* Large shift from euro to other currencies
* Exposure to Canadian dollar more than doubles
* Overall reserves higher after 2013 interventions (Adds details on portfolio)
By Jason Hovet and Jan Lopatka
PRAGUE, March 31 (Reuters) - The Czech central bank sharply increased holdings of currencies other than the euro and U.S. dollar in its foreign exchange reserves last year, the bank’s annual accounts showed on Tuesday.
The reserves jumped at the end of 2013 when it bought 7.5 billion euros worth of foreign currency in interventions to weaken the crown, with aim of fighting deflation risks and reviving price growth as the economy limped out of recession.
The bank reallocated part of its reserves in 2014 into other currencies, including increased holdings in Canadian and Australian dollars and the Swedish crown.
Euro assets remained the biggest part of the bank’s reserves, but their proportion dropped to about half at the end of 2014 from around two thirds in 2013, according to financial statements.
“The most significant change from the point of view of currency composition of the foreign currency reserves was a reallocation of a part of the EUR portfolio, increased during interventions in November 2013, in favour of CAD, AUD and SEK currencies,” the bank’s yearly report said.
The bank had already held part of its reserves in the three currencies, as well as British pounds and Japanese yen.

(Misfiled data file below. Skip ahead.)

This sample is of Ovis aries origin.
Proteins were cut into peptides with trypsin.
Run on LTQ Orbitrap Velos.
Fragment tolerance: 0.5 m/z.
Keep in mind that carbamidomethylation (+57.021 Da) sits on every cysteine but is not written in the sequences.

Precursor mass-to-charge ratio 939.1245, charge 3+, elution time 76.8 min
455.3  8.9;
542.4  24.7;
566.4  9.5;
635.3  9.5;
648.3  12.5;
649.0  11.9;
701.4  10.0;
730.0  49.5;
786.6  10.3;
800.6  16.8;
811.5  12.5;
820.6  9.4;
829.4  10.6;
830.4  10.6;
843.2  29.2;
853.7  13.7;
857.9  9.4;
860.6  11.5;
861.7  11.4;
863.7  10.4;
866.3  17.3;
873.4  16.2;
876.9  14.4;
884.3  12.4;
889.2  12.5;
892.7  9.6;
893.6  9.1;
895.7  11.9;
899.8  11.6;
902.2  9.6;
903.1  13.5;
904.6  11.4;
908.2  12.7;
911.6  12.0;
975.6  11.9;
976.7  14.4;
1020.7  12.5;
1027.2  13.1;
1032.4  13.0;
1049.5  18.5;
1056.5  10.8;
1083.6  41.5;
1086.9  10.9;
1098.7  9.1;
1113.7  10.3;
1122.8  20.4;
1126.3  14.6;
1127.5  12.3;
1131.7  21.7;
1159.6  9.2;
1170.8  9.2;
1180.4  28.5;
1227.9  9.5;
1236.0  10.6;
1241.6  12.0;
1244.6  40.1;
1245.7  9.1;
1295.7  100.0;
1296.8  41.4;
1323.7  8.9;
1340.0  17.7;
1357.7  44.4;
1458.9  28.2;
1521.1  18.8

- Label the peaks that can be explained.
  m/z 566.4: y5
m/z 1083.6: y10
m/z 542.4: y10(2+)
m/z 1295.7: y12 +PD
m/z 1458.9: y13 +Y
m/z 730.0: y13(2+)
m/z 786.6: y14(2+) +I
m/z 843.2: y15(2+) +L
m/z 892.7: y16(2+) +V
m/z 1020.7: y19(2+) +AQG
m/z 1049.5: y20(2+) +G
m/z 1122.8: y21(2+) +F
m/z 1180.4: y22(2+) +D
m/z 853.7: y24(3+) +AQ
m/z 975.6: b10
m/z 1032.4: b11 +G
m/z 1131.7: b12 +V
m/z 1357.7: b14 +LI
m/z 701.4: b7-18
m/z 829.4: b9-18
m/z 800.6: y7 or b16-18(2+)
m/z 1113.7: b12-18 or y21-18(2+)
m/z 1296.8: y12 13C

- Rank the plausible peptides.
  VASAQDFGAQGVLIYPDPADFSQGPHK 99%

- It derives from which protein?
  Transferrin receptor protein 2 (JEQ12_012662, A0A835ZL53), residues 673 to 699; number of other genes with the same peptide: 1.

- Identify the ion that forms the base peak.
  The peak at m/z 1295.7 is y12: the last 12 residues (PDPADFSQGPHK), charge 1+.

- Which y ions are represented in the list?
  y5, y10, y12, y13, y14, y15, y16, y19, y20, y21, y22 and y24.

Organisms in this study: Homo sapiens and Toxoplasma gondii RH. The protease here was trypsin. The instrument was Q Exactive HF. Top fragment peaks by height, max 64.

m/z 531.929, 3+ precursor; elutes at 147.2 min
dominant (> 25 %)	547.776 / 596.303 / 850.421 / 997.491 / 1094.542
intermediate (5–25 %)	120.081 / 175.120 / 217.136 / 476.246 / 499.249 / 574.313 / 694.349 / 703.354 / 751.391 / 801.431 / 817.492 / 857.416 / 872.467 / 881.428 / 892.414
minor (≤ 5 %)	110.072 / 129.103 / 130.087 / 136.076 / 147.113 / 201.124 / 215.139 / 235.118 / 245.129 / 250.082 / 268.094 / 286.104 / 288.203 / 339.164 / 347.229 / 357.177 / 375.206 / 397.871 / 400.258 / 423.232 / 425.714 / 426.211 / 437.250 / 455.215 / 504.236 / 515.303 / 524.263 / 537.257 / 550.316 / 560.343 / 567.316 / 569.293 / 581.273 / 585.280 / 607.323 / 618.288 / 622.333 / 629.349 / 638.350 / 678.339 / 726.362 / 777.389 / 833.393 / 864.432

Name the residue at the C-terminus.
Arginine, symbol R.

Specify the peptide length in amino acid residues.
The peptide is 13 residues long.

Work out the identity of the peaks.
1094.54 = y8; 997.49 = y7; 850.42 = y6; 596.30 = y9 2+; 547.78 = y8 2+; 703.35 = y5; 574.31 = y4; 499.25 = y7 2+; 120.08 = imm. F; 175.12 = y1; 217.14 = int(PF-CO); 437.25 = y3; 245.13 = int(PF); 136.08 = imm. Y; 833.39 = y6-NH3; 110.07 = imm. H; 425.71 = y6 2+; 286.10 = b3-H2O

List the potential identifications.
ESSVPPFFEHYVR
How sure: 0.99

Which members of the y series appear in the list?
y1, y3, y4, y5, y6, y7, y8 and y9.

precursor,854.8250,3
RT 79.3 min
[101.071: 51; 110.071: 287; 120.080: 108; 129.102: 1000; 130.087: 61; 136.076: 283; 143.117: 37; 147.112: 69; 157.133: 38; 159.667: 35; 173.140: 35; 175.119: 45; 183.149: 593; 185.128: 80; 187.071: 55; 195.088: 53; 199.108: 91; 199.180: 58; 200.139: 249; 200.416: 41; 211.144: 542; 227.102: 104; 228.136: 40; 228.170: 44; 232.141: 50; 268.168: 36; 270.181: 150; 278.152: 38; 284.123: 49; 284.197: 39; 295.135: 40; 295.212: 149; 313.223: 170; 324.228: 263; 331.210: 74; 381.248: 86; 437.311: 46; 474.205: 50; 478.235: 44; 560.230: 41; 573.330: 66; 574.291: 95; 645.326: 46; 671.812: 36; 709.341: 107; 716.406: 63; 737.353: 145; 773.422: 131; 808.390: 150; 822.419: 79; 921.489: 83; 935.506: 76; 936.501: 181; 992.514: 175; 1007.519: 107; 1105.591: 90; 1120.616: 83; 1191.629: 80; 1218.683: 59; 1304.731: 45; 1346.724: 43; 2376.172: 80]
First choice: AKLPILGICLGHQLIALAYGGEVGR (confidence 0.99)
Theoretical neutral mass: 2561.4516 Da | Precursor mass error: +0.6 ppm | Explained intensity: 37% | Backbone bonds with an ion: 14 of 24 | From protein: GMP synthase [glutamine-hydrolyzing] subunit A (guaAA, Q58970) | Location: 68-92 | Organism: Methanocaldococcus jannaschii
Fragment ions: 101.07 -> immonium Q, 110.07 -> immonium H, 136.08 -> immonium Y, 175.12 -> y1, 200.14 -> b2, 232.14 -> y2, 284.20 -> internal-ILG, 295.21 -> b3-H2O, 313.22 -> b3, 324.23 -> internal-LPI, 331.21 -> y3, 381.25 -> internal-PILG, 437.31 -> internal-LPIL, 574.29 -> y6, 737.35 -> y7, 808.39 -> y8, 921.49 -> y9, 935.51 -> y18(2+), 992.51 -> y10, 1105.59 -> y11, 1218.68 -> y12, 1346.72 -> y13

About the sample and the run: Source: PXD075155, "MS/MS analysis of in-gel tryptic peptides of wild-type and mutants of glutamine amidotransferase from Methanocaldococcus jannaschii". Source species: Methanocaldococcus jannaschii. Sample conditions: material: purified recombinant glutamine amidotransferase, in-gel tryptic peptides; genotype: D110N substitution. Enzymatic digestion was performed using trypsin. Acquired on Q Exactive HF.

The bank did not comment on the reason for the rebalancing of the foreign exchange assets. It will release more information on the make-up of reserves in May.
The bank’s total assets amounted to 1.27 trillion Czech crowns, or $55.5 billion when calculated with the end-2014 exchange rate. These are mostly in foreign reserves, which stood at 1.24 billion crowns at the end of December 2014, according to previously released data.
The portion exposed to euro dropped to 628.81 billion crowns at the end of 2014 from 748.18 billion crowns the year before, according to financial statements accompanying Tuesday’s report.
The U.S. dollar exposure followed with 213.84 billion crowns worth, from 177.16 billion.
Canadian dollar exposure jumped to the equivalent of 145.79 billion crowns from 57.66 billion crowns. Australian dollar exposure doubled to 80.62 billion crowns while Swedish crown exposure grew to 46.99 billion crowns from 28.71 billion crowns.
Swiss franc exposure reached 45.21 billion crowns in 2014 after the franc was not listed in comparable 2013 holdings.
About 60 percent of total assets were in coupon-yielding bonds.
The central bank also said it earned a profit of 56.56 billion crowns in 2014 and that it would go toward covering past losses and increasing a reserve fund. (Editing by Alison Williams)